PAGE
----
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  1. #1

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    My color film dilemma (rant).

    I started shooting back in the mid 70's. You know the drill, take a High School photo course, and become immediately addicted. Back then, it was all Tri-X and Kodachrome 25 & 64 for me. Up until about five years ago, whenever I needed color snaps, I always grabbed a slide film. Keep in mind that color negative films of the 60' 70's and early 80's, were pretty crappy. And I never liked the Ektachromes that were so popular back then. I still have those beautiful Kodachrome slides from days gone by, and they still look fabulous.

    Now, heres my quandary; today's modern color neg films are so good, easy, fast to develop and scan, that I find myself rarely burning slide film anymore. Heck, I have 10x16" inch and larger prints form modern 400 & 800 speed color neg films that look great. Wonderful color, fine grain, etc. And those are from higher speed color neg films! For commercial shooting, I can burn a few rolls of color negative film, drop it off for souping, scanning, and have it on-line for the clients perusal within an hour or so.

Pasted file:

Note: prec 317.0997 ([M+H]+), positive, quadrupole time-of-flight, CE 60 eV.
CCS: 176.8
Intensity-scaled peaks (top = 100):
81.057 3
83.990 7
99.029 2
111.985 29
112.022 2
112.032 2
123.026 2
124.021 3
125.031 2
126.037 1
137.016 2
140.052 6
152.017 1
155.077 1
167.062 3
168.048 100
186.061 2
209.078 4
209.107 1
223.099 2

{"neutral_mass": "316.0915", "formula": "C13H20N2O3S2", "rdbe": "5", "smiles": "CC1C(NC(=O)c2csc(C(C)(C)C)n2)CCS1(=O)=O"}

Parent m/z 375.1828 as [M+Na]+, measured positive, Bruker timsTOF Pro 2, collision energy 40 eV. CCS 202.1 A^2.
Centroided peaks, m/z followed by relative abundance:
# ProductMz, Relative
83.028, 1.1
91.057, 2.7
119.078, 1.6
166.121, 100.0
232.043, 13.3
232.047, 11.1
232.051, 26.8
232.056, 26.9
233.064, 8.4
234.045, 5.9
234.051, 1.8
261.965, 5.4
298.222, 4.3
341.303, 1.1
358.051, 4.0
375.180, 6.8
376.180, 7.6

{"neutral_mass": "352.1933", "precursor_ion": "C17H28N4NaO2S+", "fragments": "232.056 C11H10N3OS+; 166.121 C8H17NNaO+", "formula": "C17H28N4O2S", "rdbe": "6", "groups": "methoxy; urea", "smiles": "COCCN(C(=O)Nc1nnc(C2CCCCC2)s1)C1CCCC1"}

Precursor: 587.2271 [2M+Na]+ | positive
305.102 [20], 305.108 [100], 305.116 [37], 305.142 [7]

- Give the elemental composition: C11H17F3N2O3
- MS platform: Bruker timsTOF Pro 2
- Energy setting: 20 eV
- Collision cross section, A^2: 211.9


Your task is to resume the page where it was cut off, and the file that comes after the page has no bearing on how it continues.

Does anyone still use slide projectors? I guess I just feel somewhat gulity for pretty much abandoning the fantastic slide films of today...

    Kiron Kid
    "A photograph that mirrors reality, cannot compare to one that reflects the spirit"

  2. #2
    liquid695's Avatar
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    For color film I prefer slides, kodachrome and Provia 100 then I project the slides in a leica Pradovit.
    Regards
    Matias

  3. #3
    Ian Grant's Avatar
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    Have to agree about the Ektachrome I never really liked the colours like many others in Europe I switched to Fujichrome back in the E4 days because the colours were just so much better for my work.

    I really liked Kodachrome 25 but it was just too slow, film speed & process time, also not available in sheet film sizes, and in comparison I always found K64 a dreadful, insipid film.

    I do have a slide projector, and I still use it occasionally, but for other reasons switched to C41 for virtually all my personal colour work about 20 years ago. although I kept using E6 for commercial work until about 7-8 years ago, stopping when clients wanted a different format/medium.